Furthermore, Kempo is more than just martial arts, as it has strong relations to Buddhism. The ultimate goal of Shorinji Kempo is to prepare students to be respectable members of society. Half of your focus should be on your wellbeing, and half should be on the welfare of others. With this mentality they hope to create a better society.
With that said, the first impressions I had after seeing the demonstration by the trainers, and talking about the “Kyusho” (weak spots), I feared being beaten and hurt for a couple of hours. In the end, this physical part of Kempo holds great value as it is important to know the pain you may have to inflict onto others.
It was actually more of the fun and less of the pain. We started out with a warm-up, which was nice because I was cold after taking off my two pairs of socks and long underwear. We followed the kids as well as we could, and after some time we paired up with them for a fun competition.
Later on the kids taught us some movements after the instructor showed us the basics. It was not scary, it was not painful. I am even considering learning martial arts when I return home.
(Henning Rodtwitt, Norway)
Since Omura city was the very first stop for the February – April 2008 World Campus — Japan participants, we spent time talking about Japanese culture and norms, getting to know each other through various team building activities and preparing for our weekly community appreciation event – the “Arigato Evento”.
One of the team-building activities was called “Story of your life” where participants sat around in a circle to voice memorable events in their lives and hobbies. Then the participants found a counterpart who shares a similar experience or hobby to get to know each other even more.
Parts of the “Arigato Evento” preparation also focused on learning Japanese songs as well as for preparing “Cultural Pieces”. This is where international participants have the opportunity to demonstrate songs, dances and literary works from their country of origin. The creation of a stage performance itself became a great bonding experience.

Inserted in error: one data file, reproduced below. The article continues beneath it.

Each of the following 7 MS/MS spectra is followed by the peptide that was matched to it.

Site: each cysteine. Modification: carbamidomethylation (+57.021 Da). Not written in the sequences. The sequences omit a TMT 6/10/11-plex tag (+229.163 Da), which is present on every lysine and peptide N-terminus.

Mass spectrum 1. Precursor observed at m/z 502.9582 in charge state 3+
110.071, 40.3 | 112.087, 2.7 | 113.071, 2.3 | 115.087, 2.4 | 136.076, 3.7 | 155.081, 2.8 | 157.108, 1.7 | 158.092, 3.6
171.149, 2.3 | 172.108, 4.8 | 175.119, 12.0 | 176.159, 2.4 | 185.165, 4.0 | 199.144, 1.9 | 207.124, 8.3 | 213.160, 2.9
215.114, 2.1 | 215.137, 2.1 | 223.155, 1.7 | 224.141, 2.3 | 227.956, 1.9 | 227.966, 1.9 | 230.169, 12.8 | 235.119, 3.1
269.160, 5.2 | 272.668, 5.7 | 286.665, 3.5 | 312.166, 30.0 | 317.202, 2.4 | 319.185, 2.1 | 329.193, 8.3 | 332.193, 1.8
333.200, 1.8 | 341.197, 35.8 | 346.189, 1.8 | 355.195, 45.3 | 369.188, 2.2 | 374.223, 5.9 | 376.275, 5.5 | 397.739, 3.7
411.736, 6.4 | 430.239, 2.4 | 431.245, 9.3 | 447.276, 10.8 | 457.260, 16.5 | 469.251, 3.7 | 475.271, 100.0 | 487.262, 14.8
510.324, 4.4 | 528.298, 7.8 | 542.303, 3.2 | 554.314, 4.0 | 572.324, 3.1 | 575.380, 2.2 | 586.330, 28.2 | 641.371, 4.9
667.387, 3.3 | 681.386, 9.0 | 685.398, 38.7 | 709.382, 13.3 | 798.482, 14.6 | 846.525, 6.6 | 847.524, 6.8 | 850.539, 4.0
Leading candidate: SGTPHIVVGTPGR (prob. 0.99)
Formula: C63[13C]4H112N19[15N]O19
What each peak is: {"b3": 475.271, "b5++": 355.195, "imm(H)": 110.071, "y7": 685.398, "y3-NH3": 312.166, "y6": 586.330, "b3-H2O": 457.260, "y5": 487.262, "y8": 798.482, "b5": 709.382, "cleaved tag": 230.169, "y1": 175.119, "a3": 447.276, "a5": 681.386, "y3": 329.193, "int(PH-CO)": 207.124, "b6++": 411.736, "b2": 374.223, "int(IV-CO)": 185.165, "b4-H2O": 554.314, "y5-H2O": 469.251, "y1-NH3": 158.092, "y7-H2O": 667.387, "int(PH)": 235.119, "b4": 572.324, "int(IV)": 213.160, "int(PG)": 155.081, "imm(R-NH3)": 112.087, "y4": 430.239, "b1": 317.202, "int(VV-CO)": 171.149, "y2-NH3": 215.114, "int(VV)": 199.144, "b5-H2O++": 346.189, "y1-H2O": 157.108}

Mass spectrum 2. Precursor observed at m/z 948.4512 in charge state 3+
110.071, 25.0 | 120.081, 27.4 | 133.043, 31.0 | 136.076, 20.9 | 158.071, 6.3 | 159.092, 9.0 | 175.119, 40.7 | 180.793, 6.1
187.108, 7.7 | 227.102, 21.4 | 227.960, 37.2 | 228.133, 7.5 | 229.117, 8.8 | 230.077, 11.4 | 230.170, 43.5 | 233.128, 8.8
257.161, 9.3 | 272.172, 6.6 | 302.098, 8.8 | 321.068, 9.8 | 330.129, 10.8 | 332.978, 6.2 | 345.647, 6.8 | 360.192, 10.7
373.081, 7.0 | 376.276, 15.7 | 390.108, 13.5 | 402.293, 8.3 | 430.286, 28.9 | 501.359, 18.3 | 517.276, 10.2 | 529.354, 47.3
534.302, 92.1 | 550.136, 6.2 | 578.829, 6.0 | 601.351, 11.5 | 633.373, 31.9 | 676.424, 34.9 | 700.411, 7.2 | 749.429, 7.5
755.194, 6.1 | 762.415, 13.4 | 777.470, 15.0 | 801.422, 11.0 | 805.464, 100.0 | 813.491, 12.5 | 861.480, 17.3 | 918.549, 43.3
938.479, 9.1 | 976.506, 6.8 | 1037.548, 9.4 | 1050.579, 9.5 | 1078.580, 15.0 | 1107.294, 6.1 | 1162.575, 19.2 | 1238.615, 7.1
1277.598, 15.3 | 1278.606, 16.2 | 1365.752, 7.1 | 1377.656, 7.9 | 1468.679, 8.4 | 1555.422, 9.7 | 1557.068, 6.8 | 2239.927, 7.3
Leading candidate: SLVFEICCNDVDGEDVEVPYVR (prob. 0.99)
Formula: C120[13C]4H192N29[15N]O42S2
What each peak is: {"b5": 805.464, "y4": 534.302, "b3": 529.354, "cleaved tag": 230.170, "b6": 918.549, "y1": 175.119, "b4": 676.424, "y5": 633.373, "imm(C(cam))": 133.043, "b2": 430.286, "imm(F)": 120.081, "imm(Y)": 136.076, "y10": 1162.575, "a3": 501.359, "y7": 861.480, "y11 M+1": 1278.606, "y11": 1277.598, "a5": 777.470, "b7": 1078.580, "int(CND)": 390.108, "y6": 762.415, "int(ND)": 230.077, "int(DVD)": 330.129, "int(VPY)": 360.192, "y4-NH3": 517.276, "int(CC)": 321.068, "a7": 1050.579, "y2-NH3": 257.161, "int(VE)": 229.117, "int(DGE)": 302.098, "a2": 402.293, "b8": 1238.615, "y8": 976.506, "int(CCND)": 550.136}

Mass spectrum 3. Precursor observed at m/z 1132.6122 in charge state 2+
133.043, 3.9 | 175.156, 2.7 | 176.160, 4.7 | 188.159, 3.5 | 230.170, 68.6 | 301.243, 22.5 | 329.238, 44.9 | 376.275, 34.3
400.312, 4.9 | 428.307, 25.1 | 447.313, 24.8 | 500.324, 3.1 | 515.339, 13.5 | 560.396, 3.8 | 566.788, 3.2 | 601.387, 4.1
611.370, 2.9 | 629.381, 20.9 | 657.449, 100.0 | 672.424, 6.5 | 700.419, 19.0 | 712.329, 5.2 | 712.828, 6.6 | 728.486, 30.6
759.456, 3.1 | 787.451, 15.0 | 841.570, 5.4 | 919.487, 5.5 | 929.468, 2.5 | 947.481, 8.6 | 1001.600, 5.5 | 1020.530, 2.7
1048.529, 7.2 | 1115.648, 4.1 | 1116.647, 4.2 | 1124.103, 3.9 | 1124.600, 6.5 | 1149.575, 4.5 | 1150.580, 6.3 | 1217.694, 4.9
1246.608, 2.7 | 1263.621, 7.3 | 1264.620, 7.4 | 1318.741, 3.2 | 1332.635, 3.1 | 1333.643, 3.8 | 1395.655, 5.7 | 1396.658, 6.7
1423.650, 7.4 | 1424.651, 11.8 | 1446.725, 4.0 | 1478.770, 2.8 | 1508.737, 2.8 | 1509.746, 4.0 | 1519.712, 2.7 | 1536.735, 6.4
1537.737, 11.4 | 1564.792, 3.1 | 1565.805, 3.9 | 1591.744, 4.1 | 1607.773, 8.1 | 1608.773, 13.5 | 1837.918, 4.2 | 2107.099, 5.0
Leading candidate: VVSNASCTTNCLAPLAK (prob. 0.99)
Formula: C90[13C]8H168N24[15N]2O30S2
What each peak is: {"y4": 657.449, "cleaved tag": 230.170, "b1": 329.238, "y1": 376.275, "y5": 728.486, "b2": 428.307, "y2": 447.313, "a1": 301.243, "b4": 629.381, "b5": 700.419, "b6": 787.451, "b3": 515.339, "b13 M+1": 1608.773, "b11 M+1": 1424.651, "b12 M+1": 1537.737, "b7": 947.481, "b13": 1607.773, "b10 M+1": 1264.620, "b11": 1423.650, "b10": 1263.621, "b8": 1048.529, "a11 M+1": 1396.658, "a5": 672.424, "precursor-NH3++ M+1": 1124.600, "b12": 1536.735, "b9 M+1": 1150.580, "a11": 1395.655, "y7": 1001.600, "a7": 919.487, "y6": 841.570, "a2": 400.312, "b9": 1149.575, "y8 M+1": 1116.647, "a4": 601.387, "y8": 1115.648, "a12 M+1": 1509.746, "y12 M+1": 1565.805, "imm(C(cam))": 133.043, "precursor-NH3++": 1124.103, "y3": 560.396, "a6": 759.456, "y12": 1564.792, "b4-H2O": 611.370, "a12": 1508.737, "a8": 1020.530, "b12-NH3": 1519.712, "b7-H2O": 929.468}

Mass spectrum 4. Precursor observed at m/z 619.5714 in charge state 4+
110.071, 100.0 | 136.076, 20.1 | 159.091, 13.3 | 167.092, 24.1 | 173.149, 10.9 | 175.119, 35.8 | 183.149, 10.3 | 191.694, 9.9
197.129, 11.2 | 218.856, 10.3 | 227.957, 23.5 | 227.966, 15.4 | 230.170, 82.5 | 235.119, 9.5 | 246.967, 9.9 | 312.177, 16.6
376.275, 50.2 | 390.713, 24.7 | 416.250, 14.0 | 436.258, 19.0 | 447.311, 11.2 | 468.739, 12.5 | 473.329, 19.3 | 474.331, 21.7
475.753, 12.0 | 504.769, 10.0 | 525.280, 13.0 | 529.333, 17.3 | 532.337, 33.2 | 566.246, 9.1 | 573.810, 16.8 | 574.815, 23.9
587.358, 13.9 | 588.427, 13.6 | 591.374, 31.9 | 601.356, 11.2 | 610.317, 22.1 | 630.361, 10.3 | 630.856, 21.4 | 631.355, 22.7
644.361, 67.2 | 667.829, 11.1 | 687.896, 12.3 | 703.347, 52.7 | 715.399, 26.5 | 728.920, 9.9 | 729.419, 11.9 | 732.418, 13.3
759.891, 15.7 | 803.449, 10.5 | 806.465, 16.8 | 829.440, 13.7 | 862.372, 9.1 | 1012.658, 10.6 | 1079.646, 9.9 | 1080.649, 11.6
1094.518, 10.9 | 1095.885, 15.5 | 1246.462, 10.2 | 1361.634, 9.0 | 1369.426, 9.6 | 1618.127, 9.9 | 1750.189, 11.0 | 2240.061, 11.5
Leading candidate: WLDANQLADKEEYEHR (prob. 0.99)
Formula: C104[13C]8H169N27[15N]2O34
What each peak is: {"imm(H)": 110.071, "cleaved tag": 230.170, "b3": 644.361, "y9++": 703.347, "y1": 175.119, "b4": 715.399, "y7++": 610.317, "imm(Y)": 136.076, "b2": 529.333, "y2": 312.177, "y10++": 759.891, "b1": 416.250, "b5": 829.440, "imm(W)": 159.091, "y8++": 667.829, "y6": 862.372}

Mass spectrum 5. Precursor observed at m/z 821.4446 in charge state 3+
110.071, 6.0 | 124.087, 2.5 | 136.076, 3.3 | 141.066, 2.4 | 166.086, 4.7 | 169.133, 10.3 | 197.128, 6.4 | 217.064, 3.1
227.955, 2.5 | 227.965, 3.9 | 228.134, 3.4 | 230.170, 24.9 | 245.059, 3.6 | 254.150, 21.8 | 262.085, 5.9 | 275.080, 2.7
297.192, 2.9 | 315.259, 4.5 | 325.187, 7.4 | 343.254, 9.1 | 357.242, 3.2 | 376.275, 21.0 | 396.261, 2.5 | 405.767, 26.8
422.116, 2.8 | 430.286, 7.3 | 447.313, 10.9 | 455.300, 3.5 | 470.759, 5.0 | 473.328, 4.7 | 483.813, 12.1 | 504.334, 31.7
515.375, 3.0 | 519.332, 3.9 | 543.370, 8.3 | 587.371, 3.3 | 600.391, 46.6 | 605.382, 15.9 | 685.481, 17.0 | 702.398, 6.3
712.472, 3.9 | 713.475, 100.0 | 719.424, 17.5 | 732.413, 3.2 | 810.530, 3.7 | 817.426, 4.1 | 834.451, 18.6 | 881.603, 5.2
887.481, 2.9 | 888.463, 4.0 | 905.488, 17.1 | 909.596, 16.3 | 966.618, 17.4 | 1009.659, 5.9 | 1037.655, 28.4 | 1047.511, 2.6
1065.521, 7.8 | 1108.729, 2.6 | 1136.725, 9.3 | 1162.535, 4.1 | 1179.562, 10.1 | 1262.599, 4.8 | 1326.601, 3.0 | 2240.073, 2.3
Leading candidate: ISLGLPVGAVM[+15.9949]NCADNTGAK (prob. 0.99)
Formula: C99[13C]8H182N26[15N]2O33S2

The high point of the “Arigato Evento” preparation was learning a Japanese song with sign language. “Sekai ni Hitotsu dake no hana” (the one and only flower in the world), is a very popular song originally performed by a Japanese boy-band. The song contains a significant message which is also important for the path to becoming a global citizen: everyone is unique and should be valued for what they are.
On the evening of the 12th of February, a welcome party was prepared for the members of the World Campus International (WCI) spring session and the host families. We were treated with a sparkling performance of Taiko (Japanese drums), and then “Big Country Jazz Orchestra”, which consist entirely of amateur musicians. The great performance lifted everybody’s spirits. Participants of WCI and the host families danced along to the fantastic music.
My host father, Mr. Okuma, is the president of Up with Omura. He remarked that the welcome party was exceedingly pleasant and his heart was sobbing happily. He was extremely pleased with the enthusiasm shown by all the participants. He likes World Campus a lot because it is a program through which he can share his own philosophy and learn the culture of others. He really enjoys organizing the activities for us and mentioned he gets so much back in return. Therefore, he offers thanks to the participants for “being such wonderful people”. At the party everyone contributed and gained much in return.
I really enjoyed the evening and I am certain that all the host families, WCI participants, and Up with Omura members also did. Writing about a perfect evening isn’t easy, so I’ll summarize with a quote from my host father, “Meni Meni happi taimu!”
(Jotter Verhaeghe, Belgium)